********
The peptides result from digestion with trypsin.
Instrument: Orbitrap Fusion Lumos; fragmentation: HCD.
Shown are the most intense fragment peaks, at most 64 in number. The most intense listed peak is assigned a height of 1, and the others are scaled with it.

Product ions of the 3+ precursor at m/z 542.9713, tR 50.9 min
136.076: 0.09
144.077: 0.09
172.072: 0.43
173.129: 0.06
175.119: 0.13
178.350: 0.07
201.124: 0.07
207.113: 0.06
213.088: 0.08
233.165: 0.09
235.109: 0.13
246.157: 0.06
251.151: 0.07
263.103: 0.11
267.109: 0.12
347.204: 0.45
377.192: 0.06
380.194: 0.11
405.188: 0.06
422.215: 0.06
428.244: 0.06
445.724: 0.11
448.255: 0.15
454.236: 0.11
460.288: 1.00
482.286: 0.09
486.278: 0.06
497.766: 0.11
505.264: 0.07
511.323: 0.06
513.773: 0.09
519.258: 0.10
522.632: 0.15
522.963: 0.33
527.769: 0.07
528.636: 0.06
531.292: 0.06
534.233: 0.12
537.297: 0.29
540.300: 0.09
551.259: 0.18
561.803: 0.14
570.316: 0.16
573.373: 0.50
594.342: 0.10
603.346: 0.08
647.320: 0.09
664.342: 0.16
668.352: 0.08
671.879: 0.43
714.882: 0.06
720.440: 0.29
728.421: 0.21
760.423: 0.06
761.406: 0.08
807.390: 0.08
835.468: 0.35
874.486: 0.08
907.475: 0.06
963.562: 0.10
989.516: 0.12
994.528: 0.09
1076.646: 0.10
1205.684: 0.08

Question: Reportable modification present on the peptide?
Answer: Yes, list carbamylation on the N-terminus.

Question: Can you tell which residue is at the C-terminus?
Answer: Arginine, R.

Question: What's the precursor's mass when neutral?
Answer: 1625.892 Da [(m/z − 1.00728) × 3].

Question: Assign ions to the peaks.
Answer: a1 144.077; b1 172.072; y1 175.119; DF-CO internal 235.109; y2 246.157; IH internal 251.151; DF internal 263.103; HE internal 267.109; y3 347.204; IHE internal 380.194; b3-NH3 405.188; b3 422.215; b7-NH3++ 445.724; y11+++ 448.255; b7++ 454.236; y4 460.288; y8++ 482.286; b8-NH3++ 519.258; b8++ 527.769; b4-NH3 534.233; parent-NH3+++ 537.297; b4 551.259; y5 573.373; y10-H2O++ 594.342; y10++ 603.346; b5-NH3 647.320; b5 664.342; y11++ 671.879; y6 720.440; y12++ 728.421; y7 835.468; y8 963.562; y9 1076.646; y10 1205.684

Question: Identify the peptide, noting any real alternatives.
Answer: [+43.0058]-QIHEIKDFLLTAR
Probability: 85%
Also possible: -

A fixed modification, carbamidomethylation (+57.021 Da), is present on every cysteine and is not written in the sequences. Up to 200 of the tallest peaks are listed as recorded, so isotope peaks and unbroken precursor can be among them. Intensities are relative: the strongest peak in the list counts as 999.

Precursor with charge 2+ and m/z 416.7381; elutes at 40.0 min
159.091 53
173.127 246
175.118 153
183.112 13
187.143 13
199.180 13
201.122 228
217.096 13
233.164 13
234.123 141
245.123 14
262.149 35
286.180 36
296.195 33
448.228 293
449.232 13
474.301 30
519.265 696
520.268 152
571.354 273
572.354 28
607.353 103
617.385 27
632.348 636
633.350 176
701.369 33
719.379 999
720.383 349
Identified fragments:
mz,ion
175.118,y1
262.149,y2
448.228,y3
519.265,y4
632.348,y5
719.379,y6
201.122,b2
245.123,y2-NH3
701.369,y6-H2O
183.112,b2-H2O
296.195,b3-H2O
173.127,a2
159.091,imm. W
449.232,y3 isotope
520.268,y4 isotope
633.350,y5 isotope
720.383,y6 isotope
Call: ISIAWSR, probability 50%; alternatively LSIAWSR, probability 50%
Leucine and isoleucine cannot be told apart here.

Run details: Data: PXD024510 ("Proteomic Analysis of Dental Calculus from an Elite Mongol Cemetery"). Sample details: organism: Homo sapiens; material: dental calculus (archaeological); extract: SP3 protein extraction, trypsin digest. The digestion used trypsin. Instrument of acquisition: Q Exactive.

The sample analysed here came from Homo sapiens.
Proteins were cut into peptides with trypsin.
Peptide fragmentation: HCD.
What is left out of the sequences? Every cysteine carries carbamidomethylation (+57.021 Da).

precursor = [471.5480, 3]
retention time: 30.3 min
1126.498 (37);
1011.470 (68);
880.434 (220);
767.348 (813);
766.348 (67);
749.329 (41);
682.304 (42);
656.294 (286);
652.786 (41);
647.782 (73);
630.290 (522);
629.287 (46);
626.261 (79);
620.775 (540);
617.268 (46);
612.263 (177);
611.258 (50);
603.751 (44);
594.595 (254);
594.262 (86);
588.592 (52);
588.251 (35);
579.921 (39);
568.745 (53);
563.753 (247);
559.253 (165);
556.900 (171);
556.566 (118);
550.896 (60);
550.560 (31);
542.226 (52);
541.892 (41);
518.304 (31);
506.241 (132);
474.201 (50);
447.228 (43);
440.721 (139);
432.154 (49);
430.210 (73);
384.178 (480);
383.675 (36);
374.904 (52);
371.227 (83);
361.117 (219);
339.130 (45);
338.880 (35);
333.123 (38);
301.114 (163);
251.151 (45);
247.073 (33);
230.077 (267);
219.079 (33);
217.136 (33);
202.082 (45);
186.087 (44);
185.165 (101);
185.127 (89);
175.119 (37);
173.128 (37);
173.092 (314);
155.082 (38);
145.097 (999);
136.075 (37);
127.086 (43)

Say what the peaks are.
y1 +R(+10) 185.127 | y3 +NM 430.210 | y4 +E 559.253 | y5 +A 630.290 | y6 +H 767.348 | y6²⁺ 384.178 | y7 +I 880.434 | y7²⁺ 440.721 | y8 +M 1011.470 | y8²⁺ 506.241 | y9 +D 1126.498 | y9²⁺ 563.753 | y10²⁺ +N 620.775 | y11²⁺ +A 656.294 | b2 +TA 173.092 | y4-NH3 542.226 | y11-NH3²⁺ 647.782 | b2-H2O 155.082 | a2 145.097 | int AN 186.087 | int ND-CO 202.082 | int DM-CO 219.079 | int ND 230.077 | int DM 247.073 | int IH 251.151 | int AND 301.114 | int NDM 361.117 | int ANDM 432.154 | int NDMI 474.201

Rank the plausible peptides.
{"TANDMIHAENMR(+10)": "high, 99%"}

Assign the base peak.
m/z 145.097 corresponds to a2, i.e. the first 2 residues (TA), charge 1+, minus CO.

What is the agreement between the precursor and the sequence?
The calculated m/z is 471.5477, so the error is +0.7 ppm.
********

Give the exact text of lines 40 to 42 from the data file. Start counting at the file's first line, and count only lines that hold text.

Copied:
528.636: 0.06
531.292: 0.06
534.233: 0.12